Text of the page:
March 15, 2013
The Miami Herald, 3/14/2013
he leader of Mexico’s best-known group of vigilantes said Thursday that his followers will set aside their masks and highway checkpoints, but they won’t disappear. Rather, Bruno Placido said his group is seeking to form a national movement with other “self-defense” groups that have sprung up throughout Mexico to fight crime fueled by drug cartels.
Placido said the vigilantes he leads in southern Guerrero state are trying to leave behind the concept of masked, armed patrols that have sparked conflict in recent weeks, after some groups were found to have possible links to drug cartels or engaged in tense confrontations with the army or rival cartels. “We have left behind the stage of ‘self-defense’ and are opening a new page,” Placido said. “The farmworkers who came out and joined the ‘self-defense,’ they can return to their work, the ranchers to their cattle.”
February 21, 2013
The Washington Post, 2/20/2013
Armed vigilantes in southern Mexico engaged in a shootout Wednesday with a group of men they described as criminals, killing one in what appeared to be the first death related to the month-and-a-half-old “self-defense” movement.
The confrontation near the town of Ayutla raised the stakes in a growing movement that has seen residents of several towns arm themselves with a motley assortment of old hunting rifles, shotguns and pistols while conducting patrols and manning checkpoints to fight crime spawned by drug cartels.
February 20, 2013
Sin Embargo, 2/20/2013
The government of Guerrero has informed that self-defense groups have released all the detainees who allegedly committed crimes in the area. This event initiates the process of institutionalization and establishment of a regulatory framework for vigilante groups operating in Ayutla, Tecoapana, and part of the highlands.
February 20, 2013
Los Angeles Times, 2/19/2013
Vigilantes who were threatening to subject a group of alleged criminals to a “people’s court” abruptly released their captives Tuesday, avoiding, for now, a showdown with authorities. Saying the government has not been able to protect them from drug traffickers and other violent gangs, villagers in the southern state of Guerrero took up arms this year and formed so-called self-defense patrols.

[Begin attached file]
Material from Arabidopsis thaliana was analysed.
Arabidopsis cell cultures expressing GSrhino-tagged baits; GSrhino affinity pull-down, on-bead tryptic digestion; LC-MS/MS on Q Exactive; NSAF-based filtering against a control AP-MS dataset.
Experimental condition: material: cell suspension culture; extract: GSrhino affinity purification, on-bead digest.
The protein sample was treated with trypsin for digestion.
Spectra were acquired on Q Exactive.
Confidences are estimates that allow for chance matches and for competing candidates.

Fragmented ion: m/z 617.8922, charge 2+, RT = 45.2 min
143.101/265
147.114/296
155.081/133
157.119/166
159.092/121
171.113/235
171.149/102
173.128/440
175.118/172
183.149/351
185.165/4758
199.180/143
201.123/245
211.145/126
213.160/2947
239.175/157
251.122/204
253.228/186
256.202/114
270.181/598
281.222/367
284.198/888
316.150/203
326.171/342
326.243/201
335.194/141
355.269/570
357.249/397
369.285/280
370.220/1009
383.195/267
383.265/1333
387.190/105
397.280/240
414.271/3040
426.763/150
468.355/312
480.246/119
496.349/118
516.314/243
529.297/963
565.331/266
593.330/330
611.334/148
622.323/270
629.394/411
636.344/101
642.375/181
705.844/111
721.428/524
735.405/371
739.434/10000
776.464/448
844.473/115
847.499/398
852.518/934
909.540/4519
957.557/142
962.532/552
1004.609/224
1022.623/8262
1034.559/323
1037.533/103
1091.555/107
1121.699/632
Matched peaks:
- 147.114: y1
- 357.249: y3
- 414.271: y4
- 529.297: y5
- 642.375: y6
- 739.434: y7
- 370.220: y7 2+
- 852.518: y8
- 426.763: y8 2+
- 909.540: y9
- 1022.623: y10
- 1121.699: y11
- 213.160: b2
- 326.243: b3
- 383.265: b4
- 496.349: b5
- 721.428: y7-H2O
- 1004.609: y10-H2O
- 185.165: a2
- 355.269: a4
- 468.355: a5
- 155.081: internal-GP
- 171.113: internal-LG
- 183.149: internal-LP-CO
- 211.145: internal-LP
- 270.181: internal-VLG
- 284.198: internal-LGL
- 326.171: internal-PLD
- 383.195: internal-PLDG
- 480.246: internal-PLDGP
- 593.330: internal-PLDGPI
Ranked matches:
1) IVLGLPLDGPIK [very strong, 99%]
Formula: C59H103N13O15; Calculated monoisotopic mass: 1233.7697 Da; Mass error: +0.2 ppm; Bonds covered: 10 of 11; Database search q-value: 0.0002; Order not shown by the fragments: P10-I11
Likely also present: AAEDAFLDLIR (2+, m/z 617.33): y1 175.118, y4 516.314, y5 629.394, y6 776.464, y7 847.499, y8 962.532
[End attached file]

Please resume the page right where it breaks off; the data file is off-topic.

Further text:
With homicides, rapes and other crimes spreading in much of central Mexico, so has the phenomenon of armed vigilantes. As of Tuesday, 20 towns in Guerrero along with municipalities in at least four other states reported patrols by armed residents who often wear masks and staff checkpoints. In the town of Ayutla, in the southern mountains of Guerrero, the vigilantes had captured 53 people, “charged” them with various crimes and promised to try them in a people’s court this week. Under pressure from state authorities, last week they released 11 of the people accused of the most serious crimes.
February 12, 2013
In late January I traveled along winding mountain roads in Guerrero state, Mexico, to witness the opening of a new chapter in the country’s enduring battle against organized crime. This was not, however, a drug eradication mission conducted by the Mexican Army, or an operativo by the Federal Police to nab cartel chiefs. Instead, I was there to document a burgeoning movement of “Auto Defensa,” or autonomous uprisings by campesinos who, pushed to the breaking point by criminal gangs operating in their communities, decided to take back control of their towns and villages.
The event generally credited with sparking this movement occurred on January 5th in Ayutla de los Libres, a town of roughly 30,000, when a local representative, or comesario, was kidnapped for ransom. A group of locals decided to combat the kidnappers. They armed themselves, closed roads into and out of the town, formed patrols and, before long, freed the comesario and took his captors prisoner.